St David’s Day

Happy St David’s Day!

Dydd Gŵyl Dewi Hapus! That’s ‘Happy St David’s Day’ in Welsh. On the 1st of March, the people of Wales celebrate their national day, as well as the life and work of their patron saint. So who was Saint David? Never say you don’t learn anything from Regtransfers – we’re about to tell you!

While much of his life is clouded with myth and legend, we know that St David, or Dewi, was born around 520CE, probably to nobility. As was custom with many young men of his time, he was sent to join the priesthood, a job that suited him well.

Legends about St David’s life attribute all sorts of miracles to him. He is said to have restored a man’s sight and raised a child from the dead when crying over them. Once, when preaching a sermon, he apparently raised a hill so the whole crowd could see him – what a skill for the short among us to have! Even more impressive, it is said he got a dove to sit on his shoulder as he did so.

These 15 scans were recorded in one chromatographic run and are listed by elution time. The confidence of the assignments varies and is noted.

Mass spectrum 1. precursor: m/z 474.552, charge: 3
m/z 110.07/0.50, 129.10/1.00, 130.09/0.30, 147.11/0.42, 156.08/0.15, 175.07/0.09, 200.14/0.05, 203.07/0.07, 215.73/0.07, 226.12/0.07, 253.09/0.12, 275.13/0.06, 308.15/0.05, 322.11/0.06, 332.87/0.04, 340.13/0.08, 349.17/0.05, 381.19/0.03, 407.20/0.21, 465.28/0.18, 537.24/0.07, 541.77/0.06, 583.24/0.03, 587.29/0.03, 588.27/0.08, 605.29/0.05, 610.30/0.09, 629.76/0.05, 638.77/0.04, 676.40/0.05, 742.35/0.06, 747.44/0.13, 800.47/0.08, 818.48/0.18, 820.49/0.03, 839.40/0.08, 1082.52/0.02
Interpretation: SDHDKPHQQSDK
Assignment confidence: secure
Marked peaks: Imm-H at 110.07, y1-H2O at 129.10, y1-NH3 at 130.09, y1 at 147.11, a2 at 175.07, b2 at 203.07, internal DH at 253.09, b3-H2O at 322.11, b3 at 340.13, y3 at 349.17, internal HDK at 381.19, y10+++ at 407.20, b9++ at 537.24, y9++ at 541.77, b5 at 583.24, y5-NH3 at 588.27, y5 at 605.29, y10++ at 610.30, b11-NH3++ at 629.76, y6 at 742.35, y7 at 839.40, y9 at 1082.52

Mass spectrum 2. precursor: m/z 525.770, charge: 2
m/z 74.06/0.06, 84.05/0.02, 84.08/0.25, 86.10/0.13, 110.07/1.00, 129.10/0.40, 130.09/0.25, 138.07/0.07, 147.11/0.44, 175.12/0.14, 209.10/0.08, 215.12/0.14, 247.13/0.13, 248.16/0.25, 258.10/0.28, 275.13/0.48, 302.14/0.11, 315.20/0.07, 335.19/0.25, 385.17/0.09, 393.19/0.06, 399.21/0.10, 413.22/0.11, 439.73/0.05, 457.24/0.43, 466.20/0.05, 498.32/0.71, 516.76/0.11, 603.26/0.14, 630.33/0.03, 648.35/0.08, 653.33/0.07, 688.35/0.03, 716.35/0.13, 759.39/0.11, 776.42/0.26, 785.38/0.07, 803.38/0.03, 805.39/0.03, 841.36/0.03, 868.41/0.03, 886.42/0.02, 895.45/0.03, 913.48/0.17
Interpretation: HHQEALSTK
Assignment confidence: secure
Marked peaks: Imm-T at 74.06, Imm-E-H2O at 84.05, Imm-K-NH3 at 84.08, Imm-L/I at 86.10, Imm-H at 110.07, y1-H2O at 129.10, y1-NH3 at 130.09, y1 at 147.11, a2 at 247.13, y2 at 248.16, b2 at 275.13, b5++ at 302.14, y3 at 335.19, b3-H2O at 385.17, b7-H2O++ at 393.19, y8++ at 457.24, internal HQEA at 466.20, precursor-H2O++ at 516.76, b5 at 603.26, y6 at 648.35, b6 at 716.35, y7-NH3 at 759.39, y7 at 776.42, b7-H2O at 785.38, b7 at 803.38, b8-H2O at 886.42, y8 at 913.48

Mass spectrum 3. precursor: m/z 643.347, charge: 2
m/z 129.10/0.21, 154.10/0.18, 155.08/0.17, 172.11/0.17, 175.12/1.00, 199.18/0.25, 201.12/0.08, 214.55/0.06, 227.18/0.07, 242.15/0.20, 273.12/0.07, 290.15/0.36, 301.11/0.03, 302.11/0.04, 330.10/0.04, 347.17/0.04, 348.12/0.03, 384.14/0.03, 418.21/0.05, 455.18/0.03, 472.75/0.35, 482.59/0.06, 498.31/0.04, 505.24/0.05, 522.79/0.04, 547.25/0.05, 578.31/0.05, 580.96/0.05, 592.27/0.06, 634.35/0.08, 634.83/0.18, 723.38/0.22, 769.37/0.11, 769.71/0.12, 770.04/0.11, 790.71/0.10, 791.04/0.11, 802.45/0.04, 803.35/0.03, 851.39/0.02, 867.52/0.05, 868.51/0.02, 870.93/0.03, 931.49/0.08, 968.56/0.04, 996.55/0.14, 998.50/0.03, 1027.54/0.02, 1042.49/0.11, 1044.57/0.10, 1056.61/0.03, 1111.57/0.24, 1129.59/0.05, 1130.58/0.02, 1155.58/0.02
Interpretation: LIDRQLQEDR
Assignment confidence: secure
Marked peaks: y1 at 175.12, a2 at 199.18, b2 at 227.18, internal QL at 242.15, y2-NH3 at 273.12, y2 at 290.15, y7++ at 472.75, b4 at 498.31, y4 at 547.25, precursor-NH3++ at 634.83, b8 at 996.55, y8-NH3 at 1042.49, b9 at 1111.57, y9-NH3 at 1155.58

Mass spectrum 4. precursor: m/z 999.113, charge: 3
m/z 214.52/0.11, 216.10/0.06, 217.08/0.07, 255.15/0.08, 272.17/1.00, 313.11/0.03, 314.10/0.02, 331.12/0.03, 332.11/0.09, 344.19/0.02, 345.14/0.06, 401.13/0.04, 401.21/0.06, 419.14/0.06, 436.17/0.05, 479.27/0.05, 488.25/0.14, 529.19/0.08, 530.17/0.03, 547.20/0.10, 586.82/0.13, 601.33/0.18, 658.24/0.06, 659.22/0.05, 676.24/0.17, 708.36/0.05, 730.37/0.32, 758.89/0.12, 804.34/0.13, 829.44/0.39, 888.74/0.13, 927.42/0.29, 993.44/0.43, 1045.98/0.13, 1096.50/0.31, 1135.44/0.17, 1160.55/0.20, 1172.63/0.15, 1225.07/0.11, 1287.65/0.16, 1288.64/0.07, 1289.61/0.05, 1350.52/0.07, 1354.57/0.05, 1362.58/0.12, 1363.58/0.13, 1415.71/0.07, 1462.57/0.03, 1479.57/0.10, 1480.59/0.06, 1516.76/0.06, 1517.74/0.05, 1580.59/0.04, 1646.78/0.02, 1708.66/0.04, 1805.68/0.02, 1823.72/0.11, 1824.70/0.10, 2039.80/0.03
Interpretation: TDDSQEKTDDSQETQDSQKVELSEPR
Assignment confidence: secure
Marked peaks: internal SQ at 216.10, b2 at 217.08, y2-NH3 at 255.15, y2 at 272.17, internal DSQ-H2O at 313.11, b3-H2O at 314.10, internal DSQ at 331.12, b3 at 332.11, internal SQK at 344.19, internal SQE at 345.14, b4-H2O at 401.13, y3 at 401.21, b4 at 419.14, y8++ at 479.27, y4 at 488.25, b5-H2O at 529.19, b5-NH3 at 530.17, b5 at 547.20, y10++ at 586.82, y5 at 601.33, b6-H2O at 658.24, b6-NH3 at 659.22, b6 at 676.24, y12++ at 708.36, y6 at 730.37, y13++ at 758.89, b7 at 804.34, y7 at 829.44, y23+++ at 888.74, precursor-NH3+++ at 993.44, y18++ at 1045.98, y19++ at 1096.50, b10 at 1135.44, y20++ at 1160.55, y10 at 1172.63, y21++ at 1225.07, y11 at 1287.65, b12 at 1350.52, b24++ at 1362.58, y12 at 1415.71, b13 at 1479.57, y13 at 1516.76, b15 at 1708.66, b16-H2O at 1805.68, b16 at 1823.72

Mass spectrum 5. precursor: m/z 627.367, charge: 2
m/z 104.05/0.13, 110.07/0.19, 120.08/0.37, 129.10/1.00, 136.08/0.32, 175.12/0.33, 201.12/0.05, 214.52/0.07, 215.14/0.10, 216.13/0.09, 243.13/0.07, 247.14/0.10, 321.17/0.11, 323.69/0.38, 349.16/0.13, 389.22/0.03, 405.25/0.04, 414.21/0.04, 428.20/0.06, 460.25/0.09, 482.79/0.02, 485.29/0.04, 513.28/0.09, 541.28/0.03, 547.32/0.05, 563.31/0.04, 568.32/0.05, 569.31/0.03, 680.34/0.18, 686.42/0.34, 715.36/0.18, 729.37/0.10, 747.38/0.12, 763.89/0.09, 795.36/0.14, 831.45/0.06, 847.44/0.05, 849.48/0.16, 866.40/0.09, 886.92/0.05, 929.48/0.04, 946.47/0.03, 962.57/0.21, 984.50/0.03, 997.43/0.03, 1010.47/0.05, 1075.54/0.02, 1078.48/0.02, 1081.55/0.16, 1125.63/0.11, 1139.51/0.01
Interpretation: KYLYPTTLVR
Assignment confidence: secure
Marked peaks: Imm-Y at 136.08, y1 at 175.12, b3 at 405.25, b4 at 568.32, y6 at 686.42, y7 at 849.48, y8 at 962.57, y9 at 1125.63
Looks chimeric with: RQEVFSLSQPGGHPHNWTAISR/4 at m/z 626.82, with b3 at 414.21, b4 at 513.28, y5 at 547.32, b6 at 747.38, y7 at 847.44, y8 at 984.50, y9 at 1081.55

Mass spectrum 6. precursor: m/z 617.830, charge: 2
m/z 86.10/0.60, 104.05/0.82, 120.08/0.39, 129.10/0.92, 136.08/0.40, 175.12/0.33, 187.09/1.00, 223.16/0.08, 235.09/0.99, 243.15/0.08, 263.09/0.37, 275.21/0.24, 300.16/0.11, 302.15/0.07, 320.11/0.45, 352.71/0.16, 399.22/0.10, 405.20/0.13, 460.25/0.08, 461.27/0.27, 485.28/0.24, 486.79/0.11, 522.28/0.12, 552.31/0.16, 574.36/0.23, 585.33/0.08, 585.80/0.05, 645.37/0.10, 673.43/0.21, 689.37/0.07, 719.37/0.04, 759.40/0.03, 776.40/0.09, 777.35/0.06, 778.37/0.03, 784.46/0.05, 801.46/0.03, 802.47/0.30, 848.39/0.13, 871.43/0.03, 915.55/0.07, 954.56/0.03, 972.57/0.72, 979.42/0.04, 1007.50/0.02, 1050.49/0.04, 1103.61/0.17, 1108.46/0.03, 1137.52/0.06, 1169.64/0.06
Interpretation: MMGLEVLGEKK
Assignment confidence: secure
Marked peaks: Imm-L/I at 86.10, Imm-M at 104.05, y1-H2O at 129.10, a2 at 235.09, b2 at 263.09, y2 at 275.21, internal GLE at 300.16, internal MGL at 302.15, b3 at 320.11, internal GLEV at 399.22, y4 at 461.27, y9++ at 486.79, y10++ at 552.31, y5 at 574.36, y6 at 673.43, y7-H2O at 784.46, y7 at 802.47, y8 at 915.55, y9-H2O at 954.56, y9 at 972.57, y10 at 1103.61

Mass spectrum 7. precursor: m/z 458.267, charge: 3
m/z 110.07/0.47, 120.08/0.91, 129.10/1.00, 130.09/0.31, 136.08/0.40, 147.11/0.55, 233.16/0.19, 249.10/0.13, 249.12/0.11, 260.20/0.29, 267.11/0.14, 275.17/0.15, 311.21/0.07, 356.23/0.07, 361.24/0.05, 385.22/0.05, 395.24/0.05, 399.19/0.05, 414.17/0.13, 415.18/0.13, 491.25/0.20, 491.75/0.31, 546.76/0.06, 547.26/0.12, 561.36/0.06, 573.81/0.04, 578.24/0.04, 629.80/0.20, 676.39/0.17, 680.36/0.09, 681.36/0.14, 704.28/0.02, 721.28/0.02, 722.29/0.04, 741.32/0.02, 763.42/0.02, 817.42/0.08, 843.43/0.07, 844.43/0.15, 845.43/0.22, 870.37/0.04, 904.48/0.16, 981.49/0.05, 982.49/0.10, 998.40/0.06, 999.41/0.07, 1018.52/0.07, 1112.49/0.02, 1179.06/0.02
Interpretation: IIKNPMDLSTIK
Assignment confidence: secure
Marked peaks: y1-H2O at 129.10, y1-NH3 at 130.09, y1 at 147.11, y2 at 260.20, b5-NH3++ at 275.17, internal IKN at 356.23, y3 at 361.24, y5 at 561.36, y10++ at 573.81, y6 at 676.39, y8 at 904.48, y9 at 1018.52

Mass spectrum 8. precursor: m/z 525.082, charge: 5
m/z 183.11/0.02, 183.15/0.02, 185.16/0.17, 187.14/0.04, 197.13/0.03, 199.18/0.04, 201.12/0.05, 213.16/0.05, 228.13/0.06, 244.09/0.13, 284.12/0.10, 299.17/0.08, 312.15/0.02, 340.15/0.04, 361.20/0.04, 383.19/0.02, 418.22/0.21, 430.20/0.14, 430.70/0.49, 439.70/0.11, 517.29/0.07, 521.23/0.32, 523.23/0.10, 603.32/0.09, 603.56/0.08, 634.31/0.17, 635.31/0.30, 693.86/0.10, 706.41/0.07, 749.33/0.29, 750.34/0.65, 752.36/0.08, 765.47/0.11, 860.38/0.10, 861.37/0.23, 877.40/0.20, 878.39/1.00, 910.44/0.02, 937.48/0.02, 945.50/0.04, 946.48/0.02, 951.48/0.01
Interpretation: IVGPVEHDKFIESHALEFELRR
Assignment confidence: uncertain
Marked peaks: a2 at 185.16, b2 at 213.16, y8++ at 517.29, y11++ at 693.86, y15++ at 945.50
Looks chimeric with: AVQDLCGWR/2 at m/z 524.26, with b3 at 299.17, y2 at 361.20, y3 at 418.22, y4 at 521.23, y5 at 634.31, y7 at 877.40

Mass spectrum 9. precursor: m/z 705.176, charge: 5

St David got about. He travelled all over Wales and southern England, helping to build Glastonbury Abbey and establish churches wherever he went. He even travelled as far as Jerusalem on pilgrimage – quite an achievement at the time!

St David is also responsible for the Welsh association with leeks. The story goes that the Saxons were causing trouble and threatening to overrun the Welsh kingdoms. Prior to a battle, David told the Welsh troops to stick a leek on their armour, or in their helmet, in order to prevent friendly fire. To this day, Welsh people wear leek on the first of March.

The saint is also said to be responsible for a rather spooky phenomena. Worried about when and how they would die, the worshippers of St David’s parish apparently asked him to ask God for a sign, to ease their minds. The story goes that David came back to them and said that a glowing, floating light would appear nearby when a death was imminent. The size and colour of the light, or ‘corpse candle’ would indicate whether it was a man, woman, or child who was about to die. Creepy.

After a long life of preaching, travelling and supposed miracles, St David died in 589. He is buried at the cathedral named after him in the cathedral and town named after him in Pembrokeshire. His last words were apparently, “Do the little things that you have heard and seen me do”.

On March 1st, young people dress in Welsh national costume, or, barring that, a rugby top. It’s a day when many schools, villages and communities put on an eisteddfod, where they sing, dance and recite Welsh poetry. It’s also an excuse for a bit of a party. Can you blame them? Happy St David’s Day, Regtransfers customers!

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